Fats can be categorized in one of three ways – the good, the bad, and the ugly.
A good fat is one that exists naturally in plants and animals, is healthy to consume, and is essential to our health.
Examples would be: avocados, butter (preferably raw and organic), extra virgin coconut oil, palm oil, fish and fish oils, cod liver oil, eggs, olives and extra virgin olive oil, nuts, seeds, and even the saturated fat in organic, raw milk dairy products, and finally, lean, grass-fed organic beef.
A bad fat is one that, although it may exist naturally in plants and animals, has been molecularly altered and damaged by high heat or processing, or by feeding the animals an unnatural diet, which, in turn, alters their body fat composition.
Examples would be: canola oil, sunflower oil, soybean oil, safflower oil, corn oil, “vegetable” oil, cottonseed oil, non-organic pasteurized dairy products, meats from conventionally raised beef, pork, and chicken (eggs also). Farm-raised fish also have unnatural ratios of fats.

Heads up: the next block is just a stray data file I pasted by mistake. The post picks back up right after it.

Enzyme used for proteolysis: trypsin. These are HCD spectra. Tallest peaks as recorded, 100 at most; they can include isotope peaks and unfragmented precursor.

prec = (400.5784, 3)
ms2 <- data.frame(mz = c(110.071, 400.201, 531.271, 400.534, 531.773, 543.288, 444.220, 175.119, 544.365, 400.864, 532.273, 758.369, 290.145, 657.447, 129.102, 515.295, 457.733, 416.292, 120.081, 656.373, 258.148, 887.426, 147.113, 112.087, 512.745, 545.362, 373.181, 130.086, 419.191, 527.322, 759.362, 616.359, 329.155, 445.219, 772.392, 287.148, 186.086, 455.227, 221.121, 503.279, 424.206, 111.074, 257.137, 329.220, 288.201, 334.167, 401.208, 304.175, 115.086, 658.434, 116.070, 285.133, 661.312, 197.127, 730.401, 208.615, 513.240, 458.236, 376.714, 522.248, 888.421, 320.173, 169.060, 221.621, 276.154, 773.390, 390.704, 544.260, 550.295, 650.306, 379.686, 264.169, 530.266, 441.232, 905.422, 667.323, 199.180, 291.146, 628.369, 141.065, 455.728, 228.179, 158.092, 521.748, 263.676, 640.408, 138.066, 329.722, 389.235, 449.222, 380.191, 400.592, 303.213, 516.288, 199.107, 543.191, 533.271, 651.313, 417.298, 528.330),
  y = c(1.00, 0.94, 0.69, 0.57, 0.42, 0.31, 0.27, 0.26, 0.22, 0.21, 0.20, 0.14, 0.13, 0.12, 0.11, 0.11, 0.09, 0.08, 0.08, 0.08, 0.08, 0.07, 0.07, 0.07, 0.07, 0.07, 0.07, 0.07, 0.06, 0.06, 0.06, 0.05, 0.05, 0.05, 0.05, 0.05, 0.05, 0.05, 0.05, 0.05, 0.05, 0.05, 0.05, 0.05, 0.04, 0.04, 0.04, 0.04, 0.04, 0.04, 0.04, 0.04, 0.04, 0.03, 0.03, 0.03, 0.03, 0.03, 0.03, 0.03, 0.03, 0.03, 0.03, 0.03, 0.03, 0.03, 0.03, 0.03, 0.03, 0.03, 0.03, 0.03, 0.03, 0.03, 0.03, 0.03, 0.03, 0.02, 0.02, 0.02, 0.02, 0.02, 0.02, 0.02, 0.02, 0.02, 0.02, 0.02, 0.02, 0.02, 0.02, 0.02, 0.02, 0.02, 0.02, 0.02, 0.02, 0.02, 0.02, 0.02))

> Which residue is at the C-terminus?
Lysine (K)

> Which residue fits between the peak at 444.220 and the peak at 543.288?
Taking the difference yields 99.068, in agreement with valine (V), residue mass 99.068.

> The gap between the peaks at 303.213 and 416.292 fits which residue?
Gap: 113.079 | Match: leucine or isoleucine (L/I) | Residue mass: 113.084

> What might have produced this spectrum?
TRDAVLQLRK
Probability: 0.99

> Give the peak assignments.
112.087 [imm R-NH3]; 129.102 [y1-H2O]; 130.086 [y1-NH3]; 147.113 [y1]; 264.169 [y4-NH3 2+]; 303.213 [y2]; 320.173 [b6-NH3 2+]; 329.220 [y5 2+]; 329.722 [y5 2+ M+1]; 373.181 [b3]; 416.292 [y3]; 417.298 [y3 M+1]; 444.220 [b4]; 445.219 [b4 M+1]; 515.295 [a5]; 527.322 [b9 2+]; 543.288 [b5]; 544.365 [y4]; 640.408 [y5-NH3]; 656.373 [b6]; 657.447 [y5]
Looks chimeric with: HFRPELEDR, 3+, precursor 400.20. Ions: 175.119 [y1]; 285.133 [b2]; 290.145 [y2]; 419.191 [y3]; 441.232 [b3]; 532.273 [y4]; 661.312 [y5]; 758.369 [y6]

An ugly fat (also called a trans-fat) is a chemically-altered fat that is made in a laboratory, usually from the bad fats, and does NOT exist in nature. Another name for trans-fat is hydrogenated oil, or partially hydrogenated oil. You want to run screaming from these fats, and we are going to learn why in this future post.
Examples of ugly fats are: Crisco, vegetable shortenings, margarines, hydrogenated oils, and partially hydrogenated oils (usually stated on labels). These can be found in chips, crackers, cookies, breads, pastries, muffins, pancake mixes, biscuits, pizza dough, frozen foods, soups, sauces, GIRL SCOUT COOKIES, are you getting the picture? They can be found in most packaged foods.
Good fats are typically saturated fats, which may be the opposite of what you have heard previously. What makes a saturated fat good is the fact that they are stable; to learn what makes a fat stable or unstable, we need to dive into the chemistry of fats in our next post.